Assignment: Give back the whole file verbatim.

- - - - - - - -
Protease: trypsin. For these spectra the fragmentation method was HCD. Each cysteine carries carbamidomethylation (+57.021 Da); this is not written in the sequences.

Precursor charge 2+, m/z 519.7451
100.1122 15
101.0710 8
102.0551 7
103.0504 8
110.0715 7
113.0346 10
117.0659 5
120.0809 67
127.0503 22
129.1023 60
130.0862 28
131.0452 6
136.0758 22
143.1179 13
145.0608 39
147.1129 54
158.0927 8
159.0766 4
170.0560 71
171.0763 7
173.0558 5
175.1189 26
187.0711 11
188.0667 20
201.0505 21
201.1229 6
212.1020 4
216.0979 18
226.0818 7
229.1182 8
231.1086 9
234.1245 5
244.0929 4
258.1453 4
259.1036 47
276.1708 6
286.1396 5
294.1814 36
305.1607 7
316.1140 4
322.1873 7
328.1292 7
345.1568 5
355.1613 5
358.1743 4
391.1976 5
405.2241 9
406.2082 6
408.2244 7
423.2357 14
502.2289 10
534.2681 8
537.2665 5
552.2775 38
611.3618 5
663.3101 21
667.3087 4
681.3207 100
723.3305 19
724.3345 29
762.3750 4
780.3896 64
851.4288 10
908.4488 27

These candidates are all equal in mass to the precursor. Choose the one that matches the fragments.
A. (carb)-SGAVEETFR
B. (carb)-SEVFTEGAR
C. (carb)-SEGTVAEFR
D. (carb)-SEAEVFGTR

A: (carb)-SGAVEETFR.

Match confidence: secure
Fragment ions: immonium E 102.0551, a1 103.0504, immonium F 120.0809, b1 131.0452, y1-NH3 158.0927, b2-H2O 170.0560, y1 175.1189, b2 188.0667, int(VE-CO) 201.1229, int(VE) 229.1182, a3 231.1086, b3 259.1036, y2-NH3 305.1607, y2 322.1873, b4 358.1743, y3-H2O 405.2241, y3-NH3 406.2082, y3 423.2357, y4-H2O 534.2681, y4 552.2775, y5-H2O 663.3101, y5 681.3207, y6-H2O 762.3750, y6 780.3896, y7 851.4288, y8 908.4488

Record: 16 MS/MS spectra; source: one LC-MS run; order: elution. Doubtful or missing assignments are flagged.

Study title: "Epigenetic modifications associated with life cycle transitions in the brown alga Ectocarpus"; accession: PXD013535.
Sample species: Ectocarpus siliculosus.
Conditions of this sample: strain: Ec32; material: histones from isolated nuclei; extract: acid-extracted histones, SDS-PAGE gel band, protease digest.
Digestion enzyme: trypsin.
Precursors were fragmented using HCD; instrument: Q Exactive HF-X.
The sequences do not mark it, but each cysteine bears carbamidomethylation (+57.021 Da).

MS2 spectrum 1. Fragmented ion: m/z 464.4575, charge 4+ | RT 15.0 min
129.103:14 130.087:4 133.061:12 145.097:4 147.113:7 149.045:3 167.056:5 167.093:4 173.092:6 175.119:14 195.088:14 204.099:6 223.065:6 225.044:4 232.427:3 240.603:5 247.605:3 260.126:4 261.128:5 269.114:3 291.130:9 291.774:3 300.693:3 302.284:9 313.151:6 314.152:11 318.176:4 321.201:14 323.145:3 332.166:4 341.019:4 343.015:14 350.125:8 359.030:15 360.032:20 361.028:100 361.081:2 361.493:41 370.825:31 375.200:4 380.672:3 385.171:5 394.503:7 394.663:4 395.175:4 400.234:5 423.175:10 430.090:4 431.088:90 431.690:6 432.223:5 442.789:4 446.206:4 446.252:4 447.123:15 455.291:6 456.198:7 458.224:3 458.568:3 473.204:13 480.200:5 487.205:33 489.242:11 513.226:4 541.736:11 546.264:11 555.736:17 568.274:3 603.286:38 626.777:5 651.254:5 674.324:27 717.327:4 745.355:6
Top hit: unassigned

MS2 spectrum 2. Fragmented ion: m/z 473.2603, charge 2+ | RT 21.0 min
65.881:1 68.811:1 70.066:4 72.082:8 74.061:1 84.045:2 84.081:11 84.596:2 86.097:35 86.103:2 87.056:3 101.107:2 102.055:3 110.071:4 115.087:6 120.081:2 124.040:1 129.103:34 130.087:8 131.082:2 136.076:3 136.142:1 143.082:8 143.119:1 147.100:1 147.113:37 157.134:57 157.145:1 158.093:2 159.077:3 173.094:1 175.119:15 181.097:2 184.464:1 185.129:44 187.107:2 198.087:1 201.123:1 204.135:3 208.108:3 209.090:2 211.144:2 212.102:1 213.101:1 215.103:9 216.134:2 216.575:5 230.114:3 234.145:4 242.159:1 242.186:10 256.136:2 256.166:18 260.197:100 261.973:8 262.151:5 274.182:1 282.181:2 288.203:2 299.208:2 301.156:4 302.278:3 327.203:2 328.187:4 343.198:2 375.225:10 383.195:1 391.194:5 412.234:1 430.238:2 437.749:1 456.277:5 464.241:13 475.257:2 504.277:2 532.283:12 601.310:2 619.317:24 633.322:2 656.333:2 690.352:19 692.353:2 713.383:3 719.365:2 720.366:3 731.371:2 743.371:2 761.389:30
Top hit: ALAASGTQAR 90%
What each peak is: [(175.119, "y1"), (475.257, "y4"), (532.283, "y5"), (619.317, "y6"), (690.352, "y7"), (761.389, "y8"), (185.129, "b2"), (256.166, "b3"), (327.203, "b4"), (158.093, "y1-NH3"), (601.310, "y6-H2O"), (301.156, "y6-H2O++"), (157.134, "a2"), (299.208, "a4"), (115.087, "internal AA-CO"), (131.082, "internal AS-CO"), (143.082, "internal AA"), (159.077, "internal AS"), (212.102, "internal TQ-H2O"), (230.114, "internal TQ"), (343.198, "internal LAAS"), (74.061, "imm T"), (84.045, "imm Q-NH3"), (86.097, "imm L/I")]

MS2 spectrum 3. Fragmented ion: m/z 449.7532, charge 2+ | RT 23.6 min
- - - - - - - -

Protease: trypsin. For these spectra the fragmentation method was HCD. Each cysteine carries carbamidomethylation (+57.021 Da); this is not written in the sequences.

Precursor charge 2+, m/z 519.7451
100.1122 15
101.0710 8
102.0551 7
103.0504 8
110.0715 7
113.0346 10
117.0659 5
120.0809 67
127.0503 22
129.1023 60
130.0862 28
131.0452 6
136.0758 22
143.1179 13
145.0608 39
147.1129 54
158.0927 8
159.0766 4
170.0560 71
171.0763 7
173.0558 5
175.1189 26
187.0711 11
188.0667 20
201.0505 21
201.1229 6
212.1020 4
216.0979 18
226.0818 7
229.1182 8
231.1086 9
234.1245 5
244.0929 4
258.1453 4
259.1036 47
276.1708 6
286.1396 5
294.1814 36
305.1607 7
316.1140 4
322.1873 7
328.1292 7
345.1568 5
355.1613 5
358.1743 4
391.1976 5
405.2241 9
406.2082 6
408.2244 7
423.2357 14
502.2289 10
534.2681 8
537.2665 5
552.2775 38
611.3618 5
663.3101 21
667.3087 4
681.3207 100
723.3305 19
724.3345 29
762.3750 4
780.3896 64
851.4288 10
908.4488 27

These candidates are all equal in mass to the precursor. Choose the one that matches the fragments.
A. (carb)-SGAVEETFR
B. (carb)-SEVFTEGAR
C. (carb)-SEGTVAEFR
D. (carb)-SEAEVFGTR

A: (carb)-SGAVEETFR.

Match confidence: secure
Fragment ions: immonium E 102.0551, a1 103.0504, immonium F 120.0809, b1 131.0452, y1-NH3 158.0927, b2-H2O 170.0560, y1 175.1189, b2 188.0667, int(VE-CO) 201.1229, int(VE) 229.1182, a3 231.1086, b3 259.1036, y2-NH3 305.1607, y2 322.1873, b4 358.1743, y3-H2O 405.2241, y3-NH3 406.2082, y3 423.2357, y4-H2O 534.2681, y4 552.2775, y5-H2O 663.3101, y5 681.3207, y6-H2O 762.3750, y6 780.3896, y7 851.4288, y8 908.4488

Record: 16 MS/MS spectra; source: one LC-MS run; order: elution. Doubtful or missing assignments are flagged.

Study title: "Epigenetic modifications associated with life cycle transitions in the brown alga Ectocarpus"; accession: PXD013535.
Sample species: Ectocarpus siliculosus.
Conditions of this sample: strain: Ec32; material: histones from isolated nuclei; extract: acid-extracted histones, SDS-PAGE gel band, protease digest.
Digestion enzyme: trypsin.
Precursors were fragmented using HCD; instrument: Q Exactive HF-X.
The sequences do not mark it, but each cysteine bears carbamidomethylation (+57.021 Da).

MS2 spectrum 1. Fragmented ion: m/z 464.4575, charge 4+ | RT 15.0 min
129.103:14 130.087:4 133.061:12 145.097:4 147.113:7 149.045:3 167.056:5 167.093:4 173.092:6 175.119:14 195.088:14 204.099:6 223.065:6 225.044:4 232.427:3 240.603:5 247.605:3 260.126:4 261.128:5 269.114:3 291.130:9 291.774:3 300.693:3 302.284:9 313.151:6 314.152:11 318.176:4 321.201:14 323.145:3 332.166:4 341.019:4 343.015:14 350.125:8 359.030:15 360.032:20 361.028:100 361.081:2 361.493:41 370.825:31 375.200:4 380.672:3 385.171:5 394.503:7 394.663:4 395.175:4 400.234:5 423.175:10 430.090:4 431.088:90 431.690:6 432.223:5 442.789:4 446.206:4 446.252:4 447.123:15 455.291:6 456.198:7 458.224:3 458.568:3 473.204:13 480.200:5 487.205:33 489.242:11 513.226:4 541.736:11 546.264:11 555.736:17 568.274:3 603.286:38 626.777:5 651.254:5 674.324:27 717.327:4 745.355:6
Top hit: unassigned

MS2 spectrum 2. Fragmented ion: m/z 473.2603, charge 2+ | RT 21.0 min
65.881:1 68.811:1 70.066:4 72.082:8 74.061:1 84.045:2 84.081:11 84.596:2 86.097:35 86.103:2 87.056:3 101.107:2 102.055:3 110.071:4 115.087:6 120.081:2 124.040:1 129.103:34 130.087:8 131.082:2 136.076:3 136.142:1 143.082:8 143.119:1 147.100:1 147.113:37 157.134:57 157.145:1 158.093:2 159.077:3 173.094:1 175.119:15 181.097:2 184.464:1 185.129:44 187.107:2 198.087:1 201.123:1 204.135:3 208.108:3 209.090:2 211.144:2 212.102:1 213.101:1 215.103:9 216.134:2 216.575:5 230.114:3 234.145:4 242.159:1 242.186:10 256.136:2 256.166:18 260.197:100 261.973:8 262.151:5 274.182:1 282.181:2 288.203:2 299.208:2 301.156:4 302.278:3 327.203:2 328.187:4 343.198:2 375.225:10 383.195:1 391.194:5 412.234:1 430.238:2 437.749:1 456.277:5 464.241:13 475.257:2 504.277:2 532.283:12 601.310:2 619.317:24 633.322:2 656.333:2 690.352:19 692.353:2 713.383:3 719.365:2 720.366:3 731.371:2 743.371:2 761.389:30
Top hit: ALAASGTQAR 90%
What each peak is: [(175.119, "y1"), (475.257, "y4"), (532.283, "y5"), (619.317, "y6"), (690.352, "y7"), (761.389, "y8"), (185.129, "b2"), (256.166, "b3"), (327.203, "b4"), (158.093, "y1-NH3"), (601.310, "y6-H2O"), (301.156, "y6-H2O++"), (157.134, "a2"), (299.208, "a4"), (115.087, "internal AA-CO"), (131.082, "internal AS-CO"), (143.082, "internal AA"), (159.077, "internal AS"), (212.102, "internal TQ-H2O"), (230.114, "internal TQ"), (343.198, "internal LAAS"), (74.061, "imm T"), (84.045, "imm Q-NH3"), (86.097, "imm L/I")]

MS2 spectrum 3. Fragmented ion: m/z 449.7532, charge 2+ | RT 23.6 min